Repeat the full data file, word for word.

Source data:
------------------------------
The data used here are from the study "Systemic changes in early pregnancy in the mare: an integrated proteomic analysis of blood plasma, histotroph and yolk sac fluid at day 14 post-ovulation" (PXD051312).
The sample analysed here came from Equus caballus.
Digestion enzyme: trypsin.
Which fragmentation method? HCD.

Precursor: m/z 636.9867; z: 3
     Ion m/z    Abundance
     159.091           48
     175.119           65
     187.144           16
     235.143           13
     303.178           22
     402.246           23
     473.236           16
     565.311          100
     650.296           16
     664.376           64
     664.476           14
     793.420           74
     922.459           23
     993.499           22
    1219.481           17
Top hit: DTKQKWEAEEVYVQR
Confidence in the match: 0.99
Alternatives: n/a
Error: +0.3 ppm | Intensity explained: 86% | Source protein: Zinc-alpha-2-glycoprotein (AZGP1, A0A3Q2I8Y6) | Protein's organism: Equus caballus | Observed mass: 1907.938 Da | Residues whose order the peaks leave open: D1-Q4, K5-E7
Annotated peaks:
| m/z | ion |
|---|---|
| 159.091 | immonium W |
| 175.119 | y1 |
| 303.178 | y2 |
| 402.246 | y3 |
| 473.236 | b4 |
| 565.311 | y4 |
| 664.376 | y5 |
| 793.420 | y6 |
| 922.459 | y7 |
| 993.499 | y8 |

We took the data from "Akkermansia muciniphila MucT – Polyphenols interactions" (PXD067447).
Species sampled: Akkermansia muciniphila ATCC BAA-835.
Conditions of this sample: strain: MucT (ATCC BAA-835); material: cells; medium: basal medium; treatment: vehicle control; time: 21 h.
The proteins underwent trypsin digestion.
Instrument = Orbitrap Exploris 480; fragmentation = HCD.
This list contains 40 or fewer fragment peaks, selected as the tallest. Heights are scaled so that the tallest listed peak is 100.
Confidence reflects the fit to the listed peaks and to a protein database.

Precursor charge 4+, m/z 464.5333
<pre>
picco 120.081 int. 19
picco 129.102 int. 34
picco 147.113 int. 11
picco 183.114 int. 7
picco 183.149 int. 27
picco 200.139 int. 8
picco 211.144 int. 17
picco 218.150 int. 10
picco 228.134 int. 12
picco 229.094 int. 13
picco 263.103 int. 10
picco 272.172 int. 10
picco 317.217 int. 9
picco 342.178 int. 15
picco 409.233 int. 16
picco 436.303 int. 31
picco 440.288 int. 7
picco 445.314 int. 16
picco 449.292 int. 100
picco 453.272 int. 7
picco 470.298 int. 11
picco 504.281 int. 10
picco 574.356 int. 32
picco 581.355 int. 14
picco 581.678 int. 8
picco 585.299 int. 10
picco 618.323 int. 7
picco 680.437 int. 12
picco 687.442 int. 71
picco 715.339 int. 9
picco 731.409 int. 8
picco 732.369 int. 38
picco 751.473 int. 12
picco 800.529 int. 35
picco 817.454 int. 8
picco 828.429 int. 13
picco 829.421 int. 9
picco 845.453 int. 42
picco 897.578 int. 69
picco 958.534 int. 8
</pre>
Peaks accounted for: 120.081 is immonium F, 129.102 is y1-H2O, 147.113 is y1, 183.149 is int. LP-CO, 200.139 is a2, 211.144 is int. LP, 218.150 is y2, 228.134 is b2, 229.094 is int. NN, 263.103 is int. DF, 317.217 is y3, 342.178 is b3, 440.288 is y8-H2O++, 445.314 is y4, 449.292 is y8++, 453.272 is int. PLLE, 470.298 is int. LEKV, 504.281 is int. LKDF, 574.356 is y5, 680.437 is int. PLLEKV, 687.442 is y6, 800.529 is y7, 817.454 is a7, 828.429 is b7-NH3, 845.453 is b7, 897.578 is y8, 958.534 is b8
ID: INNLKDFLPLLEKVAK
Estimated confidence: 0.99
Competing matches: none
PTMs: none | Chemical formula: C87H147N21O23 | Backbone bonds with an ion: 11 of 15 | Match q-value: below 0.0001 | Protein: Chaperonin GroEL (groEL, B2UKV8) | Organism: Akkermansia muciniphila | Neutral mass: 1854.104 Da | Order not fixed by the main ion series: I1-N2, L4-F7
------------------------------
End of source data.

The data used here are from the study "Systemic changes in early pregnancy in the mare: an integrated proteomic analysis of blood plasma, histotroph and yolk sac fluid at day 14 post-ovulation" (PXD051312).
The sample analysed here came from Equus caballus.
Digestion enzyme: trypsin.
Which fragmentation method? HCD.

Precursor: m/z 636.9867; z: 3
     Ion m/z    Abundance
     159.091           48
     175.119           65
     187.144           16
     235.143           13
     303.178           22
     402.246           23
     473.236           16
     565.311          100
     650.296           16
     664.376           64
     664.476           14
     793.420           74
     922.459           23
     993.499           22
    1219.481           17
Top hit: DTKQKWEAEEVYVQR
Confidence in the match: 0.99
Alternatives: n/a
Error: +0.3 ppm | Intensity explained: 86% | Source protein: Zinc-alpha-2-glycoprotein (AZGP1, A0A3Q2I8Y6) | Protein's organism: Equus caballus | Observed mass: 1907.938 Da | Residues whose order the peaks leave open: D1-Q4, K5-E7
Annotated peaks:
| m/z | ion |
|---|---|
| 159.091 | immonium W |
| 175.119 | y1 |
| 303.178 | y2 |
| 402.246 | y3 |
| 473.236 | b4 |
| 565.311 | y4 |
| 664.376 | y5 |
| 793.420 | y6 |
| 922.459 | y7 |
| 993.499 | y8 |

We took the data from "Akkermansia muciniphila MucT – Polyphenols interactions" (PXD067447).
Species sampled: Akkermansia muciniphila ATCC BAA-835.
Conditions of this sample: strain: MucT (ATCC BAA-835); material: cells; medium: basal medium; treatment: vehicle control; time: 21 h.
The proteins underwent trypsin digestion.
Instrument = Orbitrap Exploris 480; fragmentation = HCD.
This list contains 40 or fewer fragment peaks, selected as the tallest. Heights are scaled so that the tallest listed peak is 100.
Confidence reflects the fit to the listed peaks and to a protein database.

Precursor charge 4+, m/z 464.5333
<pre>
picco 120.081 int. 19
picco 129.102 int. 34
picco 147.113 int. 11
picco 183.114 int. 7
picco 183.149 int. 27
picco 200.139 int. 8
picco 211.144 int. 17
picco 218.150 int. 10
picco 228.134 int. 12
picco 229.094 int. 13
picco 263.103 int. 10
picco 272.172 int. 10
picco 317.217 int. 9
picco 342.178 int. 15
picco 409.233 int. 16
picco 436.303 int. 31
picco 440.288 int. 7
picco 445.314 int. 16
picco 449.292 int. 100
picco 453.272 int. 7
picco 470.298 int. 11
picco 504.281 int. 10
picco 574.356 int. 32
picco 581.355 int. 14
picco 581.678 int. 8
picco 585.299 int. 10
picco 618.323 int. 7
picco 680.437 int. 12
picco 687.442 int. 71
picco 715.339 int. 9
picco 731.409 int. 8
picco 732.369 int. 38
picco 751.473 int. 12
picco 800.529 int. 35
picco 817.454 int. 8
picco 828.429 int. 13
picco 829.421 int. 9
picco 845.453 int. 42
picco 897.578 int. 69
picco 958.534 int. 8
</pre>
Peaks accounted for: 120.081 is immonium F, 129.102 is y1-H2O, 147.113 is y1, 183.149 is int. LP-CO, 200.139 is a2, 211.144 is int. LP, 218.150 is y2, 228.134 is b2, 229.094 is int. NN, 263.103 is int. DF, 317.217 is y3, 342.178 is b3, 440.288 is y8-H2O++, 445.314 is y4, 449.292 is y8++, 453.272 is int. PLLE, 470.298 is int. LEKV, 504.281 is int. LKDF, 574.356 is y5, 680.437 is int. PLLEKV, 687.442 is y6, 800.529 is y7, 817.454 is a7, 828.429 is b7-NH3, 845.453 is b7, 897.578 is y8, 958.534 is b8
ID: INNLKDFLPLLEKVAK
Estimated confidence: 0.99
Competing matches: none
PTMs: none | Chemical formula: C87H147N21O23 | Backbone bonds with an ion: 11 of 15 | Match q-value: below 0.0001 | Protein: Chaperonin GroEL (groEL, B2UKV8) | Organism: Akkermansia muciniphila | Neutral mass: 1854.104 Da | Order not fixed by the main ion series: I1-N2, L4-F7